Thursday, 3 November 2011

Poverty or hunger (Φτώχια ή πείνα)

Greek people are about to decide their future for themselves. Choices generally made by politicians - to be a part of the eurozone, to use the euro currency, to be bailed out by more loans - have now been dealt to us through an upcoming referendum. It feels a little like the meaning of 'democracy' has been put back into this good Greek word. According to "the (Greek Prime Minister's) announcement transfers directly to the citizens of Greece the political responsibility for dilemmas like, 'drachma or euro', 'eurozone or marginalisation', 'poverty or hunger'."

I put this dilemma up as my status update on my facebook page, and got some interesting reactions: Isn't poverty the same as hunger? Where's the choice involved there? Doesn't one cause the other? Aren't they interrelated? Are't they both really really bad? I didn't realise the possible confusion in the meaning of this phrase, most likely because I live in the Greek countryside. For me to be hungry here, even when I am poor, someone must be taking away my food, which was the case during WW2 when Greeks were hungry (the Nazis confiscated it to feed their army).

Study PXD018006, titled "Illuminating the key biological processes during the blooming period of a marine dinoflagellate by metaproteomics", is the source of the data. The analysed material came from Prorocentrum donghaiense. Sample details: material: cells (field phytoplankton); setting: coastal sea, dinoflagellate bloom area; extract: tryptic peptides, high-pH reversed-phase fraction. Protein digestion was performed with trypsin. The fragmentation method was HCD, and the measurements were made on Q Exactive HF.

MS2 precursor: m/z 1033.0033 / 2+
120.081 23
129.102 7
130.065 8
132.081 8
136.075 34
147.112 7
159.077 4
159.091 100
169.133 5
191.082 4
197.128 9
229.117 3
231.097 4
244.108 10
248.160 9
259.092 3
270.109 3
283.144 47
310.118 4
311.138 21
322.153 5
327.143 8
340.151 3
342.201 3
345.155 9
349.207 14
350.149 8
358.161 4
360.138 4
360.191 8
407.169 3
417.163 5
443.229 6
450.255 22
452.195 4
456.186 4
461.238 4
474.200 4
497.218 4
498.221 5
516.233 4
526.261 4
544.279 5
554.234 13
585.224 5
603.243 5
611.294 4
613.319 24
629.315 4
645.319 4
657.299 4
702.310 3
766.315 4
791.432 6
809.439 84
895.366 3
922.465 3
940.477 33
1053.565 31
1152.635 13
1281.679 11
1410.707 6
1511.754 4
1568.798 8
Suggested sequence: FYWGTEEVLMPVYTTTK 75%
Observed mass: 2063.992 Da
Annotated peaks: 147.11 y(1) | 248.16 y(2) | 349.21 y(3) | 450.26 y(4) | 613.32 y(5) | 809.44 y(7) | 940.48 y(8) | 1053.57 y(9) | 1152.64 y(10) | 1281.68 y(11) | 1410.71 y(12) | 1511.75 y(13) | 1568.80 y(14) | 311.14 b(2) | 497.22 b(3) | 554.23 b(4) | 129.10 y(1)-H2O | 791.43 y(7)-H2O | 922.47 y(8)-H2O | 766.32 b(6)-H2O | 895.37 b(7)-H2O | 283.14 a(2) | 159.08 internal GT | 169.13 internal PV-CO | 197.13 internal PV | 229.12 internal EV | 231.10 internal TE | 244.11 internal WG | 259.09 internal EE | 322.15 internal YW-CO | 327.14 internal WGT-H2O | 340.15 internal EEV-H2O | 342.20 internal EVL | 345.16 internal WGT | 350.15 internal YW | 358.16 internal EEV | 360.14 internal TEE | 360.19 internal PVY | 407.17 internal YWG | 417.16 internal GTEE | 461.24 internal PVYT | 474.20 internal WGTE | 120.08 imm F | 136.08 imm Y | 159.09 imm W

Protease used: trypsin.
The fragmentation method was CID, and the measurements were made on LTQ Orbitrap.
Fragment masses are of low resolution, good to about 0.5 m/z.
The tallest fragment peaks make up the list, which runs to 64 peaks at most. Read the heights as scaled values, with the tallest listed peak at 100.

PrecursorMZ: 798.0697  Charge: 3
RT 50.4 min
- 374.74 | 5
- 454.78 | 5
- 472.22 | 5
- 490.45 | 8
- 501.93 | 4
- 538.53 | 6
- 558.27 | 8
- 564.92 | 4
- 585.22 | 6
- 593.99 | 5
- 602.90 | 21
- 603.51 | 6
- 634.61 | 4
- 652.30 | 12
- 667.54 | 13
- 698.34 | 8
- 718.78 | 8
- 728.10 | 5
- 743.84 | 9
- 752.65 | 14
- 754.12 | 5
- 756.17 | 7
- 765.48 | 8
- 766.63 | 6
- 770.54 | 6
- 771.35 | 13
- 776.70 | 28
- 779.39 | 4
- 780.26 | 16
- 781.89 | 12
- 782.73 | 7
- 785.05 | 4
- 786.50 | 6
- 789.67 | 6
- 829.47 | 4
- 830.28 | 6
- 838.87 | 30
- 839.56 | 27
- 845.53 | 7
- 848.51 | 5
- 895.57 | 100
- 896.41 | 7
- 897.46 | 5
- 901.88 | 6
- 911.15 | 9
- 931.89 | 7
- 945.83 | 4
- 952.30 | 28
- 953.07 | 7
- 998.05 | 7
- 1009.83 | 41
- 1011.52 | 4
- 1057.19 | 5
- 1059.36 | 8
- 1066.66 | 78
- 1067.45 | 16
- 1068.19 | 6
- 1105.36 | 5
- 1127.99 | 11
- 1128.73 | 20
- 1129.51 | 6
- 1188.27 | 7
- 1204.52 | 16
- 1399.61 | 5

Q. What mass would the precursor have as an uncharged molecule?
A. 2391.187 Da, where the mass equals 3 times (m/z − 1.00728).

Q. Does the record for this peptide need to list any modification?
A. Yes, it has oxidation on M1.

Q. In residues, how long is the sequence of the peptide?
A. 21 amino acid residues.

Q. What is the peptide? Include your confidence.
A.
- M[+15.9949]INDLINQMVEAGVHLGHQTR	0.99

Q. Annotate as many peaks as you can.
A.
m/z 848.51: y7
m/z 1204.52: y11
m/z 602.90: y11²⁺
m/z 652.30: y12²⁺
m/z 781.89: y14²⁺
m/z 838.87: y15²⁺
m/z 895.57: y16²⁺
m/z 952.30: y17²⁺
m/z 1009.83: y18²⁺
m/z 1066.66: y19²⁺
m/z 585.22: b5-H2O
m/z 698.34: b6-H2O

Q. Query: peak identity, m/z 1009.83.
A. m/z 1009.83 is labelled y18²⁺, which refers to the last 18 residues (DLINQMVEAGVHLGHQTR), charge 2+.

In Greece, you can be poor, but not hungry. Greece isn't like other poor countries with little or no resources; in fact, it is rich in resources, but simply lacking in money. This is basically the same situation that Greece was in in the 1960s. At that time, there was a lot of poverty, meaning people did not have much money. A lot of Greeks were living in rural poverty at a time when the urban drift began to take place. But they weren't hungry: in Crete, for example, most of the rural dwellers were producing their own food needs.

My mother lived in the Cretan countryside all her life until the early 1960s when she went to Athens where she spent a few weeks learning English and (kind of) training to be a hotel chambermaid, just before her departure to New Zealand, where she worked as a cleaning lady at Fielding Agricultural High School. Her previous job had been olive picking. She waited patiently to be paid by the landlord of the fields, who got himself declared bankrupt (does this ring a bell?) and she never got paid. Already in her early 30s, being the eldest of five children - three of them unmarried daughters, which was considered a curse at the time - she decided that she did not want to be poor any more. 

My father left the Cretan countryside for Athens at about the same time as my mother. Nota bene: he didn't want to leave Crete. He felt pushed into doing it because his sister's family had gone to Athens and they told him that there were jobs there. In a sense, he did not feel poor where he was - he felt happy, and just as importantly, he was definitely not hungry. But the concept of bettering oneself is very strong in rural societies, and in those days, right up to the present time, self-improvement was not seen in the production of one's own food: it was seen in the earning of money. The city meant money, while the countryside meant food. In a sense, this was a choice of poverty versus hunger.